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Babies are born with more brain cells than stars in the Milky Way, but these cells require ‘wiring’. Rachel Winston explains how parents can help grow their baby’s brain
The first few years of life are pretty active in terms of brain development. Did you know that the average human brain undergoes 85 per cent of its growth in the first three years of life? These first few years are very dynamic, providing a great window of opportunity to help set up our children’s brain for future health and happiness.
Babies are pretty impressive. They are born into the world with the majority of the brain cells they will need. That is 100 billion brain cells, 10 times the number of stars in the Milky Way. However, the vast majority of the “wiring” of the brain takes place after birth, through experiences, and this wiring needs our help.
Babies are hardwired to want to connect with others and have interaction. Early on, infants show a preference for our faces, voices and smell. Babies have shown preferences for their mother’s voice as early as 30 weeks of pregnancy. They are actively trying to make sense of the world and survive, through loving connection.
Heartbreaking studies where babies have been neglected and deprived of the basic human need for connection and playful interaction show severely stunted brain development, in comparison to babies who experience regular interactions and play with a loving parent or carer.
What this shows is that love and playful interactions matter. When you give your child face-to-face time, lovingly respond to your baby’s cues and sing songs, you’re actually helping to grow his brain.
For optimal brain development, babies first need to establish their safety, love and comfort needs. Letting the baby know that these needs will be met lays the foundation for future higher functioning and learning to take place.
The most pertinent questions to an infant’s developing brain are questions such as
“Am I safe?”, “Am I lovable?”, “Can I depend on help when I need it?”.
Naturally these connections to safety and inner security are built through their early relationships with their main caregivers. When these relationships are sensitive and consistent, that special loved one can be the safe base for the baby to go explore the world!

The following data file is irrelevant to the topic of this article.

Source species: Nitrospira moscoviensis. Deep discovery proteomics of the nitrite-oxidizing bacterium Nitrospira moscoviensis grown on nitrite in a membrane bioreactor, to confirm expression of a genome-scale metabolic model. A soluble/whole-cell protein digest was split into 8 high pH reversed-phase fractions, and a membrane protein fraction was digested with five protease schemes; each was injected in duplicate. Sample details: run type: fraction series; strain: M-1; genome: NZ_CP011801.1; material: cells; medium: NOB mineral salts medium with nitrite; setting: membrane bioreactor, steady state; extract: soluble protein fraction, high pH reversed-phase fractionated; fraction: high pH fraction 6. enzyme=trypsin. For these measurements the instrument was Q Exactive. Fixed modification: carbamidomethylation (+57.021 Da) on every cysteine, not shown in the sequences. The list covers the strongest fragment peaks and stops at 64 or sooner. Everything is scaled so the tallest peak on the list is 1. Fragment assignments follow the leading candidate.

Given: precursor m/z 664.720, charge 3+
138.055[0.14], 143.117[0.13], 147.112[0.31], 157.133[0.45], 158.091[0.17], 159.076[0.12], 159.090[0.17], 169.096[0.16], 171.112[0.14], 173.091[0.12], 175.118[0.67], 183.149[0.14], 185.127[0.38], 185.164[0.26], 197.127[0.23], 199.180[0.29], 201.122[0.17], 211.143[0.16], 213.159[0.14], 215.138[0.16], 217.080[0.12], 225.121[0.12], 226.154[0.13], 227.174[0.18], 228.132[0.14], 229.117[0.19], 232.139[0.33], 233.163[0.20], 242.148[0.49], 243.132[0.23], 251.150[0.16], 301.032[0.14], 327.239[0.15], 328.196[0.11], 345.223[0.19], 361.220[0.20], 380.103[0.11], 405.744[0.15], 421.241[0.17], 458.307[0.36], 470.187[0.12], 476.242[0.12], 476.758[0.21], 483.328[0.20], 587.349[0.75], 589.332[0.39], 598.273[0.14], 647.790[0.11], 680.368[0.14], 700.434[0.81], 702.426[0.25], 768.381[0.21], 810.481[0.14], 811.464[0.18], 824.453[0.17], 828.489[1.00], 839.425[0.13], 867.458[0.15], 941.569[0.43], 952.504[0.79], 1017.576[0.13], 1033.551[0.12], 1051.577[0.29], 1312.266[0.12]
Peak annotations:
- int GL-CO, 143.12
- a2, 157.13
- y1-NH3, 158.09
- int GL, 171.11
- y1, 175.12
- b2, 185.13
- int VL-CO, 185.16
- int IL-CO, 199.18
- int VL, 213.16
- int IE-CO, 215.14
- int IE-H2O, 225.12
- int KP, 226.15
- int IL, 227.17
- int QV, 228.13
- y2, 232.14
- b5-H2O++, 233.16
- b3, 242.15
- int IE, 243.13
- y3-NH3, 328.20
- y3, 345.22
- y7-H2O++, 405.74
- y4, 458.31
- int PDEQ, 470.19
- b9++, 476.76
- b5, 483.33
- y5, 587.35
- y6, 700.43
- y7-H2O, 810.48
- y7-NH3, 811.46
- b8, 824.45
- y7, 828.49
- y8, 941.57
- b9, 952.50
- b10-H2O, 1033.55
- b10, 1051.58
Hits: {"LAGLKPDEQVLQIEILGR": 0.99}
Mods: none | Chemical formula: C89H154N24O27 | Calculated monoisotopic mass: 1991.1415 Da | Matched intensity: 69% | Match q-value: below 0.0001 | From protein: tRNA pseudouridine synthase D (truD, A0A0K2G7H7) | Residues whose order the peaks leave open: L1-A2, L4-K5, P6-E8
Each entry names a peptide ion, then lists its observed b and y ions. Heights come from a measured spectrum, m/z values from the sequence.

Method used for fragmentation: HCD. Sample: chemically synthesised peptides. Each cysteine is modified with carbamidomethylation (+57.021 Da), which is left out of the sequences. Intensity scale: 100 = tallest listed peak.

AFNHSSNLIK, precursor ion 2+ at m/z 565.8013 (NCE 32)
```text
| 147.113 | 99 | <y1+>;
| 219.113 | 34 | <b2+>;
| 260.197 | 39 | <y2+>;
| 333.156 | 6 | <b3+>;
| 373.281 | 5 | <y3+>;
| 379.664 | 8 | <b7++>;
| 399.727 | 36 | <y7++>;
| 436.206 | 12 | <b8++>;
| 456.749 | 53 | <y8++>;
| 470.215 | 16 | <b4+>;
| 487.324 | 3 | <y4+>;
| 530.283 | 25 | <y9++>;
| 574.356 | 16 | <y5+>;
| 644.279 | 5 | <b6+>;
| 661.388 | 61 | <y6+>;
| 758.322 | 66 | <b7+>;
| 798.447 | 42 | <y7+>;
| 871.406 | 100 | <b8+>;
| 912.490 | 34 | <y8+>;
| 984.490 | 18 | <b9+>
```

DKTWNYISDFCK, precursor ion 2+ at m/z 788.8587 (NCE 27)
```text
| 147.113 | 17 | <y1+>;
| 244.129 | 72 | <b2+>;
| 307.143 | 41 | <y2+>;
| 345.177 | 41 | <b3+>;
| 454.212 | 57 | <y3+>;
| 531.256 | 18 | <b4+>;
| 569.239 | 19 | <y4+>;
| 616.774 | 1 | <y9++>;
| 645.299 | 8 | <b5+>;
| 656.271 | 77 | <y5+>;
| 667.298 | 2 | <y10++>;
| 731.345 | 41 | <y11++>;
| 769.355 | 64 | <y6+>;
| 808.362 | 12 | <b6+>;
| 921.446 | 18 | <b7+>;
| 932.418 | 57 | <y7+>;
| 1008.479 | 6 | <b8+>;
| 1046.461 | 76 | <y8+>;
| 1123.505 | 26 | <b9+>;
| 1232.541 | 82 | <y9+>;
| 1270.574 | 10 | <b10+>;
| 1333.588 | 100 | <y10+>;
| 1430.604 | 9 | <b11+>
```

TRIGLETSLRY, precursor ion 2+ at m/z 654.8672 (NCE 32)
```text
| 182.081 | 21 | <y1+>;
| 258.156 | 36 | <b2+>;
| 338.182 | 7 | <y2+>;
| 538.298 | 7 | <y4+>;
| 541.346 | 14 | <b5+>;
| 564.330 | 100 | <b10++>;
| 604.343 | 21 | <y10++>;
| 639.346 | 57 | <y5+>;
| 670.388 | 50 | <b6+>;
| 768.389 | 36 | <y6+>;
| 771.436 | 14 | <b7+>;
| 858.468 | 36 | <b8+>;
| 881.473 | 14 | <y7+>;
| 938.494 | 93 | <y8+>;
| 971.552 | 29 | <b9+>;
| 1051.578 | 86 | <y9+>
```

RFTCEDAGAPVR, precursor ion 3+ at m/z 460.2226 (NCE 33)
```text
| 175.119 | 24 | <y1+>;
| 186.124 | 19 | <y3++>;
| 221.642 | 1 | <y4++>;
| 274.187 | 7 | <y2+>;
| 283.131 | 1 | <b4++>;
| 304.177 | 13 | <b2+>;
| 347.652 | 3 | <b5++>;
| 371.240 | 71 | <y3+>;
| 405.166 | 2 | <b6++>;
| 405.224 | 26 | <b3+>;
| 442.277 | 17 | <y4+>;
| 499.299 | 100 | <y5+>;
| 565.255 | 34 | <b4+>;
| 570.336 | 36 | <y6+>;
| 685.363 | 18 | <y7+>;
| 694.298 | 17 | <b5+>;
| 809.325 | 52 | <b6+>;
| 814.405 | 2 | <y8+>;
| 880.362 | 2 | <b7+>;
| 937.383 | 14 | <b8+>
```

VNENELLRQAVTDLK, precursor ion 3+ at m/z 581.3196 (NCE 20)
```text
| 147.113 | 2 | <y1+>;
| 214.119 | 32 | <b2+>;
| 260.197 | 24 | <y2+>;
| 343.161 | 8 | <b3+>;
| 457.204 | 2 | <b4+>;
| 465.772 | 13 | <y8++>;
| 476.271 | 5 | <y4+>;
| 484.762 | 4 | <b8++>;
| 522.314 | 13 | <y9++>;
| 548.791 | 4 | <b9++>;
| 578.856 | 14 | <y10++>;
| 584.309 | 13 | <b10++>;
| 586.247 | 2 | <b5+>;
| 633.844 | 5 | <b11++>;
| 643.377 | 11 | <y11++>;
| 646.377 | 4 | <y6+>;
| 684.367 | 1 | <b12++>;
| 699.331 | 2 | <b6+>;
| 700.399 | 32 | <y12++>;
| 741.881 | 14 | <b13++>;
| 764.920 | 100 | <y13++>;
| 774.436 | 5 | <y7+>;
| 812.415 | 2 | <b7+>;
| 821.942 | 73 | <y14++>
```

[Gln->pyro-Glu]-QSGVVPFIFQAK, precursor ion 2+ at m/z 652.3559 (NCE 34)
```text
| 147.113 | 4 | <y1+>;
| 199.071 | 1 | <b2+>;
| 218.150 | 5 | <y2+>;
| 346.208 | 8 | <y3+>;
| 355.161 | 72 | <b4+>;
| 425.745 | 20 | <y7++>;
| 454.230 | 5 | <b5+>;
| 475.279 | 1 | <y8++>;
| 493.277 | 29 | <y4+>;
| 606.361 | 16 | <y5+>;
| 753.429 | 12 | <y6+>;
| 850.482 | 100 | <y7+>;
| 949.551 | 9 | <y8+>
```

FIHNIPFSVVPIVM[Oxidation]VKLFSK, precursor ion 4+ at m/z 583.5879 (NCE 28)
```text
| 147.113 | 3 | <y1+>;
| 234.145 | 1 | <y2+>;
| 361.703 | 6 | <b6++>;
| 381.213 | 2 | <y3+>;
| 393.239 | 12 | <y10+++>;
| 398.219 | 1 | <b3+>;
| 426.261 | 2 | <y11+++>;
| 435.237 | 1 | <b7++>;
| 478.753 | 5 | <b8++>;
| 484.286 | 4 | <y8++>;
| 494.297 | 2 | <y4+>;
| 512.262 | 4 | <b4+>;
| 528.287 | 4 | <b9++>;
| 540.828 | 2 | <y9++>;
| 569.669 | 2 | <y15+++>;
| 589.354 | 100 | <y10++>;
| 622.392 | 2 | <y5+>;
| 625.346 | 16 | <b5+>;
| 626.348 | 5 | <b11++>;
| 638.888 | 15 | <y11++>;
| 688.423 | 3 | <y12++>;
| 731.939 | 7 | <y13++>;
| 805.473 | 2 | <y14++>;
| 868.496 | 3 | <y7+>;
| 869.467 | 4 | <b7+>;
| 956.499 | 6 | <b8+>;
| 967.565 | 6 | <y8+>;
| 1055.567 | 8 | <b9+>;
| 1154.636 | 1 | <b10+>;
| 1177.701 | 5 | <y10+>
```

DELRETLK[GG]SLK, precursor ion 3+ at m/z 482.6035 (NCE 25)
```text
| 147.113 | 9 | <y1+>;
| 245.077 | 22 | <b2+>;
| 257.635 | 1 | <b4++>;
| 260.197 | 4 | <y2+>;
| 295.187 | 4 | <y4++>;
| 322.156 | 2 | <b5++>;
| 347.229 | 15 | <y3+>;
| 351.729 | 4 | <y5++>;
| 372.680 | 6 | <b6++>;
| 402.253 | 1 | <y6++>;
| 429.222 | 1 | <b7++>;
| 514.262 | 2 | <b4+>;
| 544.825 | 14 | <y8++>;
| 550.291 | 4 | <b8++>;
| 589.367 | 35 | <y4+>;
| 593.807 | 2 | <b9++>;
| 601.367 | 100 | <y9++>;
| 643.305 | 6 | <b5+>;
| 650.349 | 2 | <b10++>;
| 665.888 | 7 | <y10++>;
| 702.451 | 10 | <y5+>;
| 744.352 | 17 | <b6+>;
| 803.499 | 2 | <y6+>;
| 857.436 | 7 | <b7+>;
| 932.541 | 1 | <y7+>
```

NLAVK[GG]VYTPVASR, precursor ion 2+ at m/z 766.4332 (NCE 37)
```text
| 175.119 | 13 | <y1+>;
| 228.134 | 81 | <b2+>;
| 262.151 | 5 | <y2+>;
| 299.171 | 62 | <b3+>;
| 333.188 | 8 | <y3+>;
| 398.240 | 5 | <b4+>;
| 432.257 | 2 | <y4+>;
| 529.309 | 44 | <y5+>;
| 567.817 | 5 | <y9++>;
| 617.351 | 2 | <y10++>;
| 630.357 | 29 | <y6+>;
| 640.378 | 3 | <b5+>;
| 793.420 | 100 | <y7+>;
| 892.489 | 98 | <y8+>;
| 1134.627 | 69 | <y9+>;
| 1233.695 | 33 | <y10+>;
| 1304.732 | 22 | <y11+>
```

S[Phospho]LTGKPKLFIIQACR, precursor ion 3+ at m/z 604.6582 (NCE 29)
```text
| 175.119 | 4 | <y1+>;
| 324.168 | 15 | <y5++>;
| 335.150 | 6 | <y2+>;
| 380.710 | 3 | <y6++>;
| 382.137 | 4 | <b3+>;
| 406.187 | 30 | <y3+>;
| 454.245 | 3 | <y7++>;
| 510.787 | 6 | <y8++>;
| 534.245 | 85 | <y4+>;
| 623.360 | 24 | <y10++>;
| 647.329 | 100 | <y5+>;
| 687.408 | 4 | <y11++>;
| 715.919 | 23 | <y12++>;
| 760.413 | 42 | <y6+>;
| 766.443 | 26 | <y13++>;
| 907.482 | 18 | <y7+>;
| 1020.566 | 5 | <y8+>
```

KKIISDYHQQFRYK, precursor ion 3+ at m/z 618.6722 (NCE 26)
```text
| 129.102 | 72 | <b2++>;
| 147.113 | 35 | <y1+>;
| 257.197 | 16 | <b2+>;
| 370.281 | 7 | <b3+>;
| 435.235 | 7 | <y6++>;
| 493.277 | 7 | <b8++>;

When babies play, repeatedly do trial and error, and discover new things, they are building thousands of new brain connections. It is estimated that approximately one million brain connections (or synapses) per second are formed for the first 1001 days of life.
In fact, babies are much faster at making new brain connections than adults. By the time a child is two-years-old, he or she will have double the amount of brain connections as an adult. After that the brain undergoes “pruning” of the weaker connections. The connections that are repeated the most are strongest and will survive. So the first few years are a key window for setting up a brain with lots of positive connections that can last a lifetime.
So how can you build this positive foundation for your baby?
- Tune in your radio – Try to tune into your infant’s signals and respond sensitively. If they could talk, what might they be telling you about how they feel? You can show them you know how they feel with a sensitive action, some words, or even a facial expression.
- Engage in tennis – Well, engage in the back and forth action that happens in tennis. Perhaps your child makes a noise. Think of this as them “serving a ball” to you. Wait and then it’s your turn to return the “ball”. Perhaps mimic the noise or tell them, “that was a loud noise!”
- Take half a step back – Allow them a little bit of struggling in a safe environment. A little bit of stress is actually good for brain development. Allow your baby small challenges in everyday life and stop yourself from stepping in too early. “Wait, watch and wonder” before rescuing their attempts at overcoming a new challenge. Mastering new challenges (E.g., grasping an object, sitting up, pressing a button) builds self-confidence and motivation. Think of yourself as a coach supporting them through their stress.
- Get chatty – Research shows that babies who are regularly talked to and read to by their parents develop better language skills later in life. Language is the basis to most cognitive development, so it’s not silly to talk to a baby – or a mature bump for that matter.
- Loving touch – One of the first ways we feel love is through touch. Try some baby massage strokes to see what your baby likes. And when. A simple stroke to start out with is “the velvet cloak”. First tell your baby what you’re going to do and leave a little pause. Then gently rest your warm palms on baby’s chest and slowly move down his or her body like your hands are a heavy blanket.
- Sing like a bird – or not. You don’t have to be a good singer. Remember babies already love the sound of your voice. Songs mimic and exaggerate patterns of speech so it helps early language development as well as early social-emotional development.
All these activities help build positive neural pathways or connections in your child’s brain. Positive connections that carry messages such as “You are loved”, “You are safe”, “I’ll be here for you”, “You can do new things”, “You are understood”, “You are important “, “You deserve to be respected and listened to”, “You are an important part of this family” and so much more!
Remember the more these experiences are repeated, the stronger the neural pathways in the brain.
Licensed baby-bonding classes are a great way to practice these skills to boost your child’s brain development, at the same time strengthening your bond with your baby, setting you both up for the best possible start.
Rachel Winston is a registered play therapist, licensed baby-bonding practitioner and the founder of Full Cup Play Therapy. www.fullcupplaytherapy.com